Guest post by Tama Lee, NMA former board member and Mom on Meningitis
Sometimes memories just seem to hit you out of nowhere. I was remembering sitting in my son’s cafeteria; it was October 1987. They were assembling all the kindergarteners at the first PTA meeting of the year. They paraded all these little kids in announcing the Class of 2000 while playing the song “Space Odyssey”. I remember all the parents laughing and probably thinking the same thing I was – how long it would be before that year of graduation from high school.
I didn’t know then that I only had just 12 short years left with my son, Casey. I didn’t know then that he would not be there for his high school graduation. I didn’t know then that he would die from a rare disease. And I didn’t know then that there was a vaccine that could have prevented his death. March 6th will be the 12th anniversary of my son’s death. He died from meningococcal meningitis.
All I can do now is tell others so they can be aware of this deadly disease and the vaccine that can protect them. Now you know. What will you do?
Last night I talked to a mom who lost her 8 year old son to bacterial meningitis five years ago. She was crying, still so devastated, so frustrated that a vaccine wasn’t recommended for her son, even though a vaccine was licensed by the FDA that would have protected her son. She asked what she could do protect other families.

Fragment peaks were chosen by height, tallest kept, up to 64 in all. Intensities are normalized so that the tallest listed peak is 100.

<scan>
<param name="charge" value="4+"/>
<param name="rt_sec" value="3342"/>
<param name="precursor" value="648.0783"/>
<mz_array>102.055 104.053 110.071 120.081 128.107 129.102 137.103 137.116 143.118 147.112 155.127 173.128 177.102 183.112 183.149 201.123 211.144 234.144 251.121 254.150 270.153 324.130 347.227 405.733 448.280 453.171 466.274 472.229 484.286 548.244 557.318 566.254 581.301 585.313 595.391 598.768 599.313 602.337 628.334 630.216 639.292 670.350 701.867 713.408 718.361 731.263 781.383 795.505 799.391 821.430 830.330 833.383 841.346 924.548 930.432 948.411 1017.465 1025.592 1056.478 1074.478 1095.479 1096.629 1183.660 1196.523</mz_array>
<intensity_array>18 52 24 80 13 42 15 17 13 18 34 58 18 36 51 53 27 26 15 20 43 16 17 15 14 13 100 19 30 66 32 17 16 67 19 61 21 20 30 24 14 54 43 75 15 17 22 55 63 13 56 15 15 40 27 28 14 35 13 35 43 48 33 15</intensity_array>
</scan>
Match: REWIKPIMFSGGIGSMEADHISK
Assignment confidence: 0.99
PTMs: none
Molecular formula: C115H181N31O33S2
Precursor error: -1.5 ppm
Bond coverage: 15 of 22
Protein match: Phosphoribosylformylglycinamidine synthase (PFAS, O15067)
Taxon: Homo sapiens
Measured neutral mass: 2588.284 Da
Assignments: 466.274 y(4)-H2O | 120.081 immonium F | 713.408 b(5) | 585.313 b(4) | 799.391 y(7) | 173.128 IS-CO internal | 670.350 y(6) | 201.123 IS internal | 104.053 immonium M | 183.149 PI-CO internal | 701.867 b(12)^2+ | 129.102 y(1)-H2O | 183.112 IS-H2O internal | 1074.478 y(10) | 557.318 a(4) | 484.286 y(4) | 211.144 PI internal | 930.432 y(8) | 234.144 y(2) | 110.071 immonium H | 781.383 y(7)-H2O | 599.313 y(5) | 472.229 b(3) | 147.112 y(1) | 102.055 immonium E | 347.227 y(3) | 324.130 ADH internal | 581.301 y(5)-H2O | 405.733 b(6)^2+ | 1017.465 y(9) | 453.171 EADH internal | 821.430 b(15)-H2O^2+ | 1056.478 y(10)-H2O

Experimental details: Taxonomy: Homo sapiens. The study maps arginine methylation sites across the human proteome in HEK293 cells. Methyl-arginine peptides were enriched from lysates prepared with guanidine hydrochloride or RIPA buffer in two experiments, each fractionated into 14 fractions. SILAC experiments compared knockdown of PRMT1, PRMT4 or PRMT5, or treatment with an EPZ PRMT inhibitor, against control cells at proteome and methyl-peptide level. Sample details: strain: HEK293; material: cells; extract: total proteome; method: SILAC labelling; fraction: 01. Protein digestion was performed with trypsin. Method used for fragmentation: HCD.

She believes, as I believe, that if there is a safe vaccine that can save even one life, then parents need to have access to it. You just don’t know when your family will be the unlucky one, who will be hit by this horrible disease. It is so easy to go through life with blinders on, as I did, thinking that once my son was in college, he was on his way. I worried about car accidents, cancer, but never about infectious diseases. After all, my son had all of the recommended vaccines at the time. Once you have gone through what my family has, you see life so differently. You see all of the potential hazards. You want to be over-protective with your remaining children. And, most of all, you don’t want what happened to you, to happen to other families.
My heart breaks when I talk to moms like the one I talked to last night, because I have no words to take away their pain. I don’t have words to take away my pain. All I can do is listen and encourage then to try to make a difference by sharing their stories and encouraging vaccination to as many people as they can.
There are 365 days in a year, and on one of those days, April 20, my older son died from meningococcal disease. Since Evan died, almost 14 years ago, I have talked to countless numbers of parents whose children have also been affected by meningitis. Sometimes I talk to people who have lost a child, and then I talk to another family who lost their child the same day. I always thought, “wow, what a coincidence, for a rare disease.”